More Evidence of Medieval Catholicism's Opposition to the Death Penalty for Heretics (Ordinarily)

1179 A.D. - Eleventh Ecumenical Council - “As St. Leo says…the discipline of the church should be satisfied with the judgment of the priest and should not cause the shedding of blood.” “[Rather] it is helped by the laws of Catholic princes so that people often seek a salutary remedy when they fear that a corporal punishment will overtake them.” (Canon 27)

1215 A.D. - Twelfth Ecumenical Council - “No cleric may decree or pronounce a sentence involving the shedding of blood, or carry out a punishment involving the same, or be present when such punishment is carried out. If anyone, however, under cover of this statute, dares to inflict injury on churches or ecclesiastical persons, let him be restrained by ecclesiastical censure. A cleric may not write or dictate letters which require punishments involving the shedding of blood, in the courts of princes this responsibility should be entrusted to laymen and not to clerics.” (Canon 18)Unknown Date - The Formula Used by Inquisitors when Handing Over Convicted Heretics to the Authorities - “'We cast thee out from our ecclesiastical court and give thee over, or rather leave thee to the secular arm and the power of the secular court, efficaciously entreating said secular court that it temper its sentence close to and on this side of the shedding of blood and the peril of death.” (Cambridge Mediaeval History, VI, 724.)1482 A.D. - Pope Sixtus IV condemned the violence of the Inquisitors, and intervened on behalf of the accused. He said: “In Aragon, Valencia, Mallorca, and Catalonia the Inquisition has for some time been moved not by zeal for the faith and the salvation of souls but by lust for wealth. Many true and faithful Christians, on the testimony of enemies, rivals, slaves, and other lower and even less proper persons, have without any legitimate proof been thrust into secular prisons, tortured and condemned as relapsed heretics, deprived of their goods and property and handed over to the secular arm to be executed, to the peril of souls, setting a pernicious example, and causing disgust to many. … Provoked by the complaints of many men against this, we desire to and are bound to provide that the office [of the Inquisition] itself is duly carried out by such means that no one is unnecessarily and unjustly harmed. … In the example of [Jesus], whose vicar we are on earth (cujus vices gerimus in terris), not willing the death of sinners but rather desiring to restore their salvation, we choose to show mercy rather than to punish.” (Papal Bull Ad Perpetuam Rei Memoriam, reproduced in page 587 of Volume 1 of Henry Charles Lea’s “A History of the Inquisition of Spain.”)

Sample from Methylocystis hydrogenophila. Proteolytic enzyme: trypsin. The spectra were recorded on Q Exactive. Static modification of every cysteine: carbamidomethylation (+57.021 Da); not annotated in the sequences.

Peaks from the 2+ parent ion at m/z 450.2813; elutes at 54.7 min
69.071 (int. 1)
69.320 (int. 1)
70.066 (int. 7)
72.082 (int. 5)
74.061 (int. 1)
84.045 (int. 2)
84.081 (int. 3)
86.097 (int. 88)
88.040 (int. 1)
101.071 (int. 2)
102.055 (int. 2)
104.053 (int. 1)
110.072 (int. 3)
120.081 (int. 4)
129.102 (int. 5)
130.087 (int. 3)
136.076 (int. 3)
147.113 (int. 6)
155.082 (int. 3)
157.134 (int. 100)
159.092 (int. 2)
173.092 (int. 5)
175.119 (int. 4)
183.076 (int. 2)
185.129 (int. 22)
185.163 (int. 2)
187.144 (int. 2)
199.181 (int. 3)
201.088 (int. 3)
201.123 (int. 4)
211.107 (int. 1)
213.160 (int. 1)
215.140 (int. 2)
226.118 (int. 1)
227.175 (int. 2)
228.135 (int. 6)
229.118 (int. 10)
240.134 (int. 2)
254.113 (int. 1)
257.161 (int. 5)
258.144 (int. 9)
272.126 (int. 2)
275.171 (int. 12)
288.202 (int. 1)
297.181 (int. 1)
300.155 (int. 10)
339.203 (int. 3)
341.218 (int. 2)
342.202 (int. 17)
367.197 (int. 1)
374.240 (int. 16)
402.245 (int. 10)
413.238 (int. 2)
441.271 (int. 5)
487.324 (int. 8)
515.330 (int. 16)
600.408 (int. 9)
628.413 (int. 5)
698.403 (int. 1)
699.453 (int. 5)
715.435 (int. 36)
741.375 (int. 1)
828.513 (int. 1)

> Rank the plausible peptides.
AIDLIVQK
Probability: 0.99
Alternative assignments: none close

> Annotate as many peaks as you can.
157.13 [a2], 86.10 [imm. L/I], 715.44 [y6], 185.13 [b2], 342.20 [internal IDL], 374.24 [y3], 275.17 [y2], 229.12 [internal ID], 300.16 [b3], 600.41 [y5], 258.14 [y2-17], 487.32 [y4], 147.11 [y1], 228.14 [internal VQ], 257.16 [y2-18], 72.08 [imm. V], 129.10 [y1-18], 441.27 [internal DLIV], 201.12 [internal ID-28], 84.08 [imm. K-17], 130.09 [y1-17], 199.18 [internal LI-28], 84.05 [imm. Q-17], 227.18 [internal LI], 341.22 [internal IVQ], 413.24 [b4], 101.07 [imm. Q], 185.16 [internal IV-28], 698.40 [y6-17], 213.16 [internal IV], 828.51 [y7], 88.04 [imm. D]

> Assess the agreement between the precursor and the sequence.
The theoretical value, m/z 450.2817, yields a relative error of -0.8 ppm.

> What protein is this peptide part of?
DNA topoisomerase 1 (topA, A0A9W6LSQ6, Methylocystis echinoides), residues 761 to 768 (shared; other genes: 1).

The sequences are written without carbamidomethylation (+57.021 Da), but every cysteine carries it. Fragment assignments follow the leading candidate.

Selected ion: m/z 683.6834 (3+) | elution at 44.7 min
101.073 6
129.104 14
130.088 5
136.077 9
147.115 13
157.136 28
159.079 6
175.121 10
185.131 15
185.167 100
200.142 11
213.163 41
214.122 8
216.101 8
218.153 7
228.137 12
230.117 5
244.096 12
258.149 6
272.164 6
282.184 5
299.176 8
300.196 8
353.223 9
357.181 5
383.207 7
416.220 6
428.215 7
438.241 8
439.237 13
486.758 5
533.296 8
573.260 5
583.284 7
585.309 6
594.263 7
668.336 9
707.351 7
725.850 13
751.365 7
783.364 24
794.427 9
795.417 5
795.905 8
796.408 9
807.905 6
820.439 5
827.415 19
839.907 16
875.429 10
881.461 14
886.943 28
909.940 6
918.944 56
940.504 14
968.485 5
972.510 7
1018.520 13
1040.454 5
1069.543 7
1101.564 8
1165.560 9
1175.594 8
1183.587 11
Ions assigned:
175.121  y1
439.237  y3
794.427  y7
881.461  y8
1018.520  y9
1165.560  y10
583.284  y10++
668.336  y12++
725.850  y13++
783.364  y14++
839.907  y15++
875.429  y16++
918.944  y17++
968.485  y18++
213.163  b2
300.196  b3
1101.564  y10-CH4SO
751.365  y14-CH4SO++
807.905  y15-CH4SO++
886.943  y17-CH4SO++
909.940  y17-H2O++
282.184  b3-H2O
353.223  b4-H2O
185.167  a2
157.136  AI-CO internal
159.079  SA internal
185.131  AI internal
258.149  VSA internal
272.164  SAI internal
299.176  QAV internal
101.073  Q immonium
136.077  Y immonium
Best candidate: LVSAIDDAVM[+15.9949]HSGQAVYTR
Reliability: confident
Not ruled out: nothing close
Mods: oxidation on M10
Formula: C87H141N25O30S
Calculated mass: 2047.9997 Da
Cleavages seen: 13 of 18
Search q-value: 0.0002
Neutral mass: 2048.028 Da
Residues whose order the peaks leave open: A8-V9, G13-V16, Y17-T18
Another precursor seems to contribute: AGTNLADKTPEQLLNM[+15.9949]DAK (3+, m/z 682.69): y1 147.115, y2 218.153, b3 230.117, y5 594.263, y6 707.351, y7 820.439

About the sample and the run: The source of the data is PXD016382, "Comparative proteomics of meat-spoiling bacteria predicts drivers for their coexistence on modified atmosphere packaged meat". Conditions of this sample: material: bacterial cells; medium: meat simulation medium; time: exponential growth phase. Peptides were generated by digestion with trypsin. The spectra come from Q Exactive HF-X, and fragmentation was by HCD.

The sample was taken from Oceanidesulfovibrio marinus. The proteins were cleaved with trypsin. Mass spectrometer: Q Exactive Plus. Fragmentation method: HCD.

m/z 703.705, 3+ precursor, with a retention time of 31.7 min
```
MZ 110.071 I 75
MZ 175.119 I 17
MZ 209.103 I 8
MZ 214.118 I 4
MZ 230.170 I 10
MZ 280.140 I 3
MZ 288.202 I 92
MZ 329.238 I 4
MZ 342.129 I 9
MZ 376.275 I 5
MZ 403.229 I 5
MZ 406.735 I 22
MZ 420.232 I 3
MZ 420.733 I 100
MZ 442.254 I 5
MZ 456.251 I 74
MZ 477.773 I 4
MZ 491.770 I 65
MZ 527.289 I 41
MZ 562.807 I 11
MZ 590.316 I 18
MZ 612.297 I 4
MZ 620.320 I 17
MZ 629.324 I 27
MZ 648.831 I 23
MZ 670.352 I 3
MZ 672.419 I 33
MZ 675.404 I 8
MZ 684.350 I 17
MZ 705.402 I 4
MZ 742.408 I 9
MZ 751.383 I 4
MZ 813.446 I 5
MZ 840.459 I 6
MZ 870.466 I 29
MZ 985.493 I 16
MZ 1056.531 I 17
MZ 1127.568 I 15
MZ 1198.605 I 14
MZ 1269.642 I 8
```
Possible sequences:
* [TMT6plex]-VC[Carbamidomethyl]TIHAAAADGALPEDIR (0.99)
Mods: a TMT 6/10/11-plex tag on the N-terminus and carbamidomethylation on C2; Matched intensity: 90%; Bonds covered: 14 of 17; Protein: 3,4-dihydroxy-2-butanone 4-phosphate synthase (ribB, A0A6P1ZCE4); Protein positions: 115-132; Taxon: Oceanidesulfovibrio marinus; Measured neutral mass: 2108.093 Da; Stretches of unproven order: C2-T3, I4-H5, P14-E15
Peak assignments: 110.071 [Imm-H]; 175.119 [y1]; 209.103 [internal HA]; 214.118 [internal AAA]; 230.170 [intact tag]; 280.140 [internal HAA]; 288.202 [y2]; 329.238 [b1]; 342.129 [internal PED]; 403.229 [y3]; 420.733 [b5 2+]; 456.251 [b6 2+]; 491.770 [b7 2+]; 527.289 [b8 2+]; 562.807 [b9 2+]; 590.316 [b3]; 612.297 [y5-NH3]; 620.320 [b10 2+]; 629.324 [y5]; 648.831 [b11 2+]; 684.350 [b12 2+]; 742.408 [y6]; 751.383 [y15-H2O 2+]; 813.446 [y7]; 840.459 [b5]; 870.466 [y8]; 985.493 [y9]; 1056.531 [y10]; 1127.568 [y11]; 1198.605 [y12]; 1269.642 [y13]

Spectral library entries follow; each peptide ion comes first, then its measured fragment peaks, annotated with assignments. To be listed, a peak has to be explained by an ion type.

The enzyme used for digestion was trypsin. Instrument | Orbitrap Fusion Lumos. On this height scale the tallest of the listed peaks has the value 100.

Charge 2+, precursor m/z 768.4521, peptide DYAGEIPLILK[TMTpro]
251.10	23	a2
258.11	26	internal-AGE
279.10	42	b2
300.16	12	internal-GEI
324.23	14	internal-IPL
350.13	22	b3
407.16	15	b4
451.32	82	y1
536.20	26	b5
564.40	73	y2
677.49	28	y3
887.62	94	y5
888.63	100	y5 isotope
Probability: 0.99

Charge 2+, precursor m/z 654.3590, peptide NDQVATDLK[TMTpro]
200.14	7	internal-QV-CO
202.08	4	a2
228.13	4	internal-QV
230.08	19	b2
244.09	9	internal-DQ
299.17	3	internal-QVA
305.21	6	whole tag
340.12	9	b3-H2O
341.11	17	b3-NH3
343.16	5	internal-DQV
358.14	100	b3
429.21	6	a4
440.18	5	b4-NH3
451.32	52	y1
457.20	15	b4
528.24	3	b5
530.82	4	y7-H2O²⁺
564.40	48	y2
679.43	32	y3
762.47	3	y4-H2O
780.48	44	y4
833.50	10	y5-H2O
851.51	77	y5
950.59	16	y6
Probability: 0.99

1528 A.D. - St. Thomas More - “The fear of [the] outrages and mischiefs [which] follow upon [non-Catholic] sects and heresies, with the proof that men have had in some countries thereof, have been the cause that princes and people have been constrained to punish heresies by terrible death, whereas else more easy ways had been taken with them.” (Dialogue Concerning Heresies Part 4 Chapter 13)

And: “[The princes] never indeed [would have] fallen so sore to force and violence against heretics, [unless] the violent cruelty first used by the heretics themself against good catholic folk, [drove] good princes thereto.” (Dialogue Concerning Heresies Part 4 Chapter 13)

And: “[As] I said before, if the heretics had never begun with violence, though they had used all the ways they could to [attract] the people by preaching…yet if they had set violence aside, good Christian people [would have perhaps] yet unto this day used less violence toward them than they do now.” (Dialogue Concerning Heresies Part 4 Chapter 13)

And: “[For] in the beginning, never were [heretics] by any temporal punishment of their bodies anything sharply handled till that they began to be violent themself.” (Dialogue Concerning Heresies Part 4 Chapter 13)

And: “[Therefore] the order of the [ecclesiastical] law therein is both good, reasonable, piteous and charitable, and nothing desiring the death of any man therein.” (Dialogue Concerning Heresies Part 4 Chapter 13)

And: “[A]ll the sore punishment of heretics wherewith such folk as favour them would fain defame the clergy, is, and hath been, for the great outrages and temporal harms that such heretics have been alway wont to do, and seditious commotions that they be wont to make, beside the far passing spiritual hurts that they do to men’s souls.” (Dialogue Concerning Heresies Part 4 Chapter 18)

And: “[The severe punishments were] devised and executed against them of necessity by good Christian princes, and politic[al] rulers of the [kingdom], for as much as their wisdoms well perceived that the people should not fail to fall into many sore and intolerable troubles if such seditious sects of heretics were not by grievous punishment repressed in the beginning, and the sparcle (spark) well quenched ere it were suffered to grow to over great a fire.” (Dialogue Concerning Heresies Part 4 Chapter 18)